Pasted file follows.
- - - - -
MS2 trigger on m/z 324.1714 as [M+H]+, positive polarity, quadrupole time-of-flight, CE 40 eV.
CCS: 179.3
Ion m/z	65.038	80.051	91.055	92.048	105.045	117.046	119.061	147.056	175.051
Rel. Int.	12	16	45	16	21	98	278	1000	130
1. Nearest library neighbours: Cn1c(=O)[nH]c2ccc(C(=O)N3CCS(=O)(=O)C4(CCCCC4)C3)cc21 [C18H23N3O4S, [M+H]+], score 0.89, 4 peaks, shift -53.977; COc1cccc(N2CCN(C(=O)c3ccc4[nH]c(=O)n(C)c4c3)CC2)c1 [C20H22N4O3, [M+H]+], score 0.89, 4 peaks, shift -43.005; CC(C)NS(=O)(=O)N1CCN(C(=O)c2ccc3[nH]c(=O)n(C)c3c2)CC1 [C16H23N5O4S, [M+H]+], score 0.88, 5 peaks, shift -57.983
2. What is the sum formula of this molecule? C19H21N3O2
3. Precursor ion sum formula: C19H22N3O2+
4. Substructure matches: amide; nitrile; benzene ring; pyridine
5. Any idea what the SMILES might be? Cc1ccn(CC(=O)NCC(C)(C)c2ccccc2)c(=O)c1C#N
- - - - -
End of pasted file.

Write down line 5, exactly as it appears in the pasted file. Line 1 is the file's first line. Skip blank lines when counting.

1. Nearest library neighbours: Cn1c(=O)[nH]c2ccc(C(=O)N3CCS(=O)(=O)C4(CCCCC4)C3)cc21 [C18H23N3O4S, [M+H]+], score 0.89, 4 peaks, shift -53.977; COc1cccc(N2CCN(C(=O)c3ccc4[nH]c(=O)n(C)c4c3)CC2)c1 [C20H22N4O3, [M+H]+], score 0.89, 4 peaks, shift -43.005; CC(C)NS(=O)(=O)N1CCN(C(=O)c2ccc3[nH]c(=O)n(C)c3c2)CC1 [C16H23N5O4S, [M+H]+], score 0.88, 5 peaks, shift -57.983